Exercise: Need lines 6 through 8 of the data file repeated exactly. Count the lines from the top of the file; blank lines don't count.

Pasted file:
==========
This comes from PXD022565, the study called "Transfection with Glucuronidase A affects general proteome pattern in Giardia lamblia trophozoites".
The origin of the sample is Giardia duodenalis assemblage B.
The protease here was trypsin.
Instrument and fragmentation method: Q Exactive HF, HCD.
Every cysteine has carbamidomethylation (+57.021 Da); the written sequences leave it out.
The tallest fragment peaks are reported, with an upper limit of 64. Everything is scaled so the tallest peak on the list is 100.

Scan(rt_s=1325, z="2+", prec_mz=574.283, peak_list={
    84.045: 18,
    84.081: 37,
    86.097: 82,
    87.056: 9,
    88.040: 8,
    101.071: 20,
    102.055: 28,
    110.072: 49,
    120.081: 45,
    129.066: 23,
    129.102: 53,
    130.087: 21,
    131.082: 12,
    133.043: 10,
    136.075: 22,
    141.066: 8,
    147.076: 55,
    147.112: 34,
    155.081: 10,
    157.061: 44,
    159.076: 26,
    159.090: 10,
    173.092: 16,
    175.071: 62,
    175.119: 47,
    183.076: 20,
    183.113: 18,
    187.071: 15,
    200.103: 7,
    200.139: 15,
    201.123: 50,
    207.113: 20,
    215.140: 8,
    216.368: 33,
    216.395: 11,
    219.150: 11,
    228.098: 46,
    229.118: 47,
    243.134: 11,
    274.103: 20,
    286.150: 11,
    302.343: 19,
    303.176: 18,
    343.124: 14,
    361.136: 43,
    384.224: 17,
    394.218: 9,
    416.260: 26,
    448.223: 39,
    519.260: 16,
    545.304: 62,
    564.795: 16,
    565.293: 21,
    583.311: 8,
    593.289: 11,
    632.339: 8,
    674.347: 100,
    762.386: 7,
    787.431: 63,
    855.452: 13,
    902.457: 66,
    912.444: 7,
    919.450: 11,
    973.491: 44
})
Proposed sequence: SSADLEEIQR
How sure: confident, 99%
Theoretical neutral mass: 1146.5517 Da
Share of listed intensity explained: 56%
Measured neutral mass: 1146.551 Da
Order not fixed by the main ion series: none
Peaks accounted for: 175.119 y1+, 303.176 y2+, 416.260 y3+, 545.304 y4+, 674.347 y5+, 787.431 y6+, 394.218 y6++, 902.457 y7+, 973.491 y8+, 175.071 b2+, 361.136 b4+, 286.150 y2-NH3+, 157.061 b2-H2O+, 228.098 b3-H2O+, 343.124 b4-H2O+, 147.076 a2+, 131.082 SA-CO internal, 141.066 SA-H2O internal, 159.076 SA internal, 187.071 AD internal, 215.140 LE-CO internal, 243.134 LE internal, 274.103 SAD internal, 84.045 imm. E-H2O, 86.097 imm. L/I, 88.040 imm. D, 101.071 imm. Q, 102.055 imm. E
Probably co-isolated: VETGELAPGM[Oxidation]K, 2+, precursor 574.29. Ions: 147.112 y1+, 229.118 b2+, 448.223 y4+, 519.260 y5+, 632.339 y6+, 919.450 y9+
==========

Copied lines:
The tallest fragment peaks are reported, with an upper limit of 64. Everything is scaled so the tallest peak on the list is 100.

Scan(rt_s=1325, z="2+", prec_mz=574.283, peak_list={
    84.045: 18,